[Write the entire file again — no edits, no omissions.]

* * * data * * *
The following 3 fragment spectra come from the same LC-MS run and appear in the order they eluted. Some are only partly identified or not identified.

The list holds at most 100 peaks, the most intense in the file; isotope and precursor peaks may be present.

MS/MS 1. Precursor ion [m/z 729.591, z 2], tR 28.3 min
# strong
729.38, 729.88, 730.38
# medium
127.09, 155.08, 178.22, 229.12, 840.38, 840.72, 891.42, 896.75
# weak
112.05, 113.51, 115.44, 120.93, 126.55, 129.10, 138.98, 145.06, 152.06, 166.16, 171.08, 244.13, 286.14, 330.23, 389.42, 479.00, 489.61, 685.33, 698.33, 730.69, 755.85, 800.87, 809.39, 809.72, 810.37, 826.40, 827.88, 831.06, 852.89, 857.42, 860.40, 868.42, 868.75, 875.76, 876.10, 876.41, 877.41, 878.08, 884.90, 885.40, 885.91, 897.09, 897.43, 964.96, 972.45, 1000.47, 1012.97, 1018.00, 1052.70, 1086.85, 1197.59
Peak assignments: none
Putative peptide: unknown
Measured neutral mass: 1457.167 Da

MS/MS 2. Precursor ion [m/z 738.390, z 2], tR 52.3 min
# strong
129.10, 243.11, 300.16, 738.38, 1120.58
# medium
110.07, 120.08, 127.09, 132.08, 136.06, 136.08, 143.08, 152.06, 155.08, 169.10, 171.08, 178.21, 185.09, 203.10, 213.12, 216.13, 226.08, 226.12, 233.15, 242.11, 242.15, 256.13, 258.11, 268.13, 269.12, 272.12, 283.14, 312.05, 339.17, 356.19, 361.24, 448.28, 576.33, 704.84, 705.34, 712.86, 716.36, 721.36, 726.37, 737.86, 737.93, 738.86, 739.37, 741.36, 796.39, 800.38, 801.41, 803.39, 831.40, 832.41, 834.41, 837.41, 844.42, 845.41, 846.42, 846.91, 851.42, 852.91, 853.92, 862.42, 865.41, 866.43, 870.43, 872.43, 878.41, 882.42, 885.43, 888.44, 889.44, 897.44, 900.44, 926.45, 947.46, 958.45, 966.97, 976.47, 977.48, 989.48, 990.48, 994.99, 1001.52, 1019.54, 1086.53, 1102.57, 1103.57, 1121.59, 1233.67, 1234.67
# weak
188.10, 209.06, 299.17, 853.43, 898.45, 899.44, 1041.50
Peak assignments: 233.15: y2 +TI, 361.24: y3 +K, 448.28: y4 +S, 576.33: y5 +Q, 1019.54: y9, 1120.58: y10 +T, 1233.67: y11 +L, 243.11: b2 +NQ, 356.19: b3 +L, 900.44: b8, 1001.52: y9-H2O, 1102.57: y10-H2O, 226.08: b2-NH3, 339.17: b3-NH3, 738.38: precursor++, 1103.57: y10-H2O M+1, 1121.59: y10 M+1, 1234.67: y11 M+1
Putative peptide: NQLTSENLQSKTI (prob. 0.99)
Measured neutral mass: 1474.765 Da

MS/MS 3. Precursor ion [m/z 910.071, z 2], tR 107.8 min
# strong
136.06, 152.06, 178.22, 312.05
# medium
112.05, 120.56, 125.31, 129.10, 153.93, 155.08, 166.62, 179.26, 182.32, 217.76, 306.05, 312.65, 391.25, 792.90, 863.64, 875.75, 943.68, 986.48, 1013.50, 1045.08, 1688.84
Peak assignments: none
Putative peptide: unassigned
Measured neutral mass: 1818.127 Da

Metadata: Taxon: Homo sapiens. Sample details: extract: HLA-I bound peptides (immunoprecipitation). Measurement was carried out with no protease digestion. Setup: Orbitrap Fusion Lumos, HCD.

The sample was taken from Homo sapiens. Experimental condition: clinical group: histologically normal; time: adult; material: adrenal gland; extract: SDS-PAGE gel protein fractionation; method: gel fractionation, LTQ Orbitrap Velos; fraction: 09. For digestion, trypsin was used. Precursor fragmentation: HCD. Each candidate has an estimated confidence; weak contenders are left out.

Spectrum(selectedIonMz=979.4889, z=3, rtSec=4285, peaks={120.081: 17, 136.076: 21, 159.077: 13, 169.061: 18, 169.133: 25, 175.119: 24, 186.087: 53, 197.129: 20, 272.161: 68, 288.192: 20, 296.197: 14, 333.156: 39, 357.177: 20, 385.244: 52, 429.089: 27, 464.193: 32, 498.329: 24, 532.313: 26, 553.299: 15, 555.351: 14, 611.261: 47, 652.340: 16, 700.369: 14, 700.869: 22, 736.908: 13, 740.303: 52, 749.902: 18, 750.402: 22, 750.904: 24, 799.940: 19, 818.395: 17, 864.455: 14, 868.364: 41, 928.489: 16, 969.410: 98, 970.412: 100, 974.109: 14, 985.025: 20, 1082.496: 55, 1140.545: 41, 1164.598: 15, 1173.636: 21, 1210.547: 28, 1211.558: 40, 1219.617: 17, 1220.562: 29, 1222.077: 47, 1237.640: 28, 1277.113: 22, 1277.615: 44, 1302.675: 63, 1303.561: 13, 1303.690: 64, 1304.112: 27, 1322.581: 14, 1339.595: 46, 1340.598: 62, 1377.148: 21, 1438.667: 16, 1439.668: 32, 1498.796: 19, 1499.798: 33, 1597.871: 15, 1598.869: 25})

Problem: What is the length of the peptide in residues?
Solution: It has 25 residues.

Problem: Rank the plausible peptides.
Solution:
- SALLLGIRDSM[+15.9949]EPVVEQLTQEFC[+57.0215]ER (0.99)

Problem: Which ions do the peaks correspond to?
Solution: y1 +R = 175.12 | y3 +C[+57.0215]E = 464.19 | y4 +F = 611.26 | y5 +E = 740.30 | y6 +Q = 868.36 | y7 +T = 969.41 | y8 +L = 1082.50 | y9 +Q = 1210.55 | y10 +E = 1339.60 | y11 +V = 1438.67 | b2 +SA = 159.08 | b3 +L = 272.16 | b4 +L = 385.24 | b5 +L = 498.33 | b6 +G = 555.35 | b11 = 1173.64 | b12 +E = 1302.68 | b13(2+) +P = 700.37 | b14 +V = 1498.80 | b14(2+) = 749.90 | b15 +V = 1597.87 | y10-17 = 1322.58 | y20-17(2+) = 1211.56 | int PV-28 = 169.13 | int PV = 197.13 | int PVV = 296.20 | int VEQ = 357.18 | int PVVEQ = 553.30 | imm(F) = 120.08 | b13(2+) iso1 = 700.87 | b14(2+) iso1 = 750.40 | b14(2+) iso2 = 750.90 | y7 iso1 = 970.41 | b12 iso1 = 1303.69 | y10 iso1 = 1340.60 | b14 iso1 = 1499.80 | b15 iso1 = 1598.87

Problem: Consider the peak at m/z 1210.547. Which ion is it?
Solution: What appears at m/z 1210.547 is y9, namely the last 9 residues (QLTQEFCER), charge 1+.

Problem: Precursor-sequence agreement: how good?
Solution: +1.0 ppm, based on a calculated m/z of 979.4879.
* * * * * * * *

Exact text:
The following 3 fragment spectra come from the same LC-MS run and appear in the order they eluted. Some are only partly identified or not identified.

The list holds at most 100 peaks, the most intense in the file; isotope and precursor peaks may be present.

MS/MS 1. Precursor ion [m/z 729.591, z 2], tR 28.3 min
# strong
729.38, 729.88, 730.38
# medium
127.09, 155.08, 178.22, 229.12, 840.38, 840.72, 891.42, 896.75
# weak
112.05, 113.51, 115.44, 120.93, 126.55, 129.10, 138.98, 145.06, 152.06, 166.16, 171.08, 244.13, 286.14, 330.23, 389.42, 479.00, 489.61, 685.33, 698.33, 730.69, 755.85, 800.87, 809.39, 809.72, 810.37, 826.40, 827.88, 831.06, 852.89, 857.42, 860.40, 868.42, 868.75, 875.76, 876.10, 876.41, 877.41, 878.08, 884.90, 885.40, 885.91, 897.09, 897.43, 964.96, 972.45, 1000.47, 1012.97, 1018.00, 1052.70, 1086.85, 1197.59
Peak assignments: none
Putative peptide: unknown
Measured neutral mass: 1457.167 Da

MS/MS 2. Precursor ion [m/z 738.390, z 2], tR 52.3 min
# strong
129.10, 243.11, 300.16, 738.38, 1120.58
# medium
110.07, 120.08, 127.09, 132.08, 136.06, 136.08, 143.08, 152.06, 155.08, 169.10, 171.08, 178.21, 185.09, 203.10, 213.12, 216.13, 226.08, 226.12, 233.15, 242.11, 242.15, 256.13, 258.11, 268.13, 269.12, 272.12, 283.14, 312.05, 339.17, 356.19, 361.24, 448.28, 576.33, 704.84, 705.34, 712.86, 716.36, 721.36, 726.37, 737.86, 737.93, 738.86, 739.37, 741.36, 796.39, 800.38, 801.41, 803.39, 831.40, 832.41, 834.41, 837.41, 844.42, 845.41, 846.42, 846.91, 851.42, 852.91, 853.92, 862.42, 865.41, 866.43, 870.43, 872.43, 878.41, 882.42, 885.43, 888.44, 889.44, 897.44, 900.44, 926.45, 947.46, 958.45, 966.97, 976.47, 977.48, 989.48, 990.48, 994.99, 1001.52, 1019.54, 1086.53, 1102.57, 1103.57, 1121.59, 1233.67, 1234.67
# weak
188.10, 209.06, 299.17, 853.43, 898.45, 899.44, 1041.50
Peak assignments: 233.15: y2 +TI, 361.24: y3 +K, 448.28: y4 +S, 576.33: y5 +Q, 1019.54: y9, 1120.58: y10 +T, 1233.67: y11 +L, 243.11: b2 +NQ, 356.19: b3 +L, 900.44: b8, 1001.52: y9-H2O, 1102.57: y10-H2O, 226.08: b2-NH3, 339.17: b3-NH3, 738.38: precursor++, 1103.57: y10-H2O M+1, 1121.59: y10 M+1, 1234.67: y11 M+1
Putative peptide: NQLTSENLQSKTI (prob. 0.99)
Measured neutral mass: 1474.765 Da

MS/MS 3. Precursor ion [m/z 910.071, z 2], tR 107.8 min
# strong
136.06, 152.06, 178.22, 312.05
# medium
112.05, 120.56, 125.31, 129.10, 153.93, 155.08, 166.62, 179.26, 182.32, 217.76, 306.05, 312.65, 391.25, 792.90, 863.64, 875.75, 943.68, 986.48, 1013.50, 1045.08, 1688.84
Peak assignments: none
Putative peptide: unassigned
Measured neutral mass: 1818.127 Da

Metadata: Taxon: Homo sapiens. Sample details: extract: HLA-I bound peptides (immunoprecipitation). Measurement was carried out with no protease digestion. Setup: Orbitrap Fusion Lumos, HCD.

The sample was taken from Homo sapiens. Experimental condition: clinical group: histologically normal; time: adult; material: adrenal gland; extract: SDS-PAGE gel protein fractionation; method: gel fractionation, LTQ Orbitrap Velos; fraction: 09. For digestion, trypsin was used. Precursor fragmentation: HCD. Each candidate has an estimated confidence; weak contenders are left out.

Spectrum(selectedIonMz=979.4889, z=3, rtSec=4285, peaks={120.081: 17, 136.076: 21, 159.077: 13, 169.061: 18, 169.133: 25, 175.119: 24, 186.087: 53, 197.129: 20, 272.161: 68, 288.192: 20, 296.197: 14, 333.156: 39, 357.177: 20, 385.244: 52, 429.089: 27, 464.193: 32, 498.329: 24, 532.313: 26, 553.299: 15, 555.351: 14, 611.261: 47, 652.340: 16, 700.369: 14, 700.869: 22, 736.908: 13, 740.303: 52, 749.902: 18, 750.402: 22, 750.904: 24, 799.940: 19, 818.395: 17, 864.455: 14, 868.364: 41, 928.489: 16, 969.410: 98, 970.412: 100, 974.109: 14, 985.025: 20, 1082.496: 55, 1140.545: 41, 1164.598: 15, 1173.636: 21, 1210.547: 28, 1211.558: 40, 1219.617: 17, 1220.562: 29, 1222.077: 47, 1237.640: 28, 1277.113: 22, 1277.615: 44, 1302.675: 63, 1303.561: 13, 1303.690: 64, 1304.112: 27, 1322.581: 14, 1339.595: 46, 1340.598: 62, 1377.148: 21, 1438.667: 16, 1439.668: 32, 1498.796: 19, 1499.798: 33, 1597.871: 15, 1598.869: 25})

Problem: What is the length of the peptide in residues?
Solution: It has 25 residues.

Problem: Rank the plausible peptides.
Solution:
- SALLLGIRDSM[+15.9949]EPVVEQLTQEFC[+57.0215]ER (0.99)

Problem: Which ions do the peaks correspond to?
Solution: y1 +R = 175.12 | y3 +C[+57.0215]E = 464.19 | y4 +F = 611.26 | y5 +E = 740.30 | y6 +Q = 868.36 | y7 +T = 969.41 | y8 +L = 1082.50 | y9 +Q = 1210.55 | y10 +E = 1339.60 | y11 +V = 1438.67 | b2 +SA = 159.08 | b3 +L = 272.16 | b4 +L = 385.24 | b5 +L = 498.33 | b6 +G = 555.35 | b11 = 1173.64 | b12 +E = 1302.68 | b13(2+) +P = 700.37 | b14 +V = 1498.80 | b14(2+) = 749.90 | b15 +V = 1597.87 | y10-17 = 1322.58 | y20-17(2+) = 1211.56 | int PV-28 = 169.13 | int PV = 197.13 | int PVV = 296.20 | int VEQ = 357.18 | int PVVEQ = 553.30 | imm(F) = 120.08 | b13(2+) iso1 = 700.87 | b14(2+) iso1 = 750.40 | b14(2+) iso2 = 750.90 | y7 iso1 = 970.41 | b12 iso1 = 1303.69 | y10 iso1 = 1340.60 | b14 iso1 = 1499.80 | b15 iso1 = 1598.87

Problem: Consider the peak at m/z 1210.547. Which ion is it?
Solution: What appears at m/z 1210.547 is y9, namely the last 9 residues (QLTQEFCER), charge 1+.

Problem: Precursor-sequence agreement: how good?
Solution: +1.0 ppm, based on a calculated m/z of 979.4879.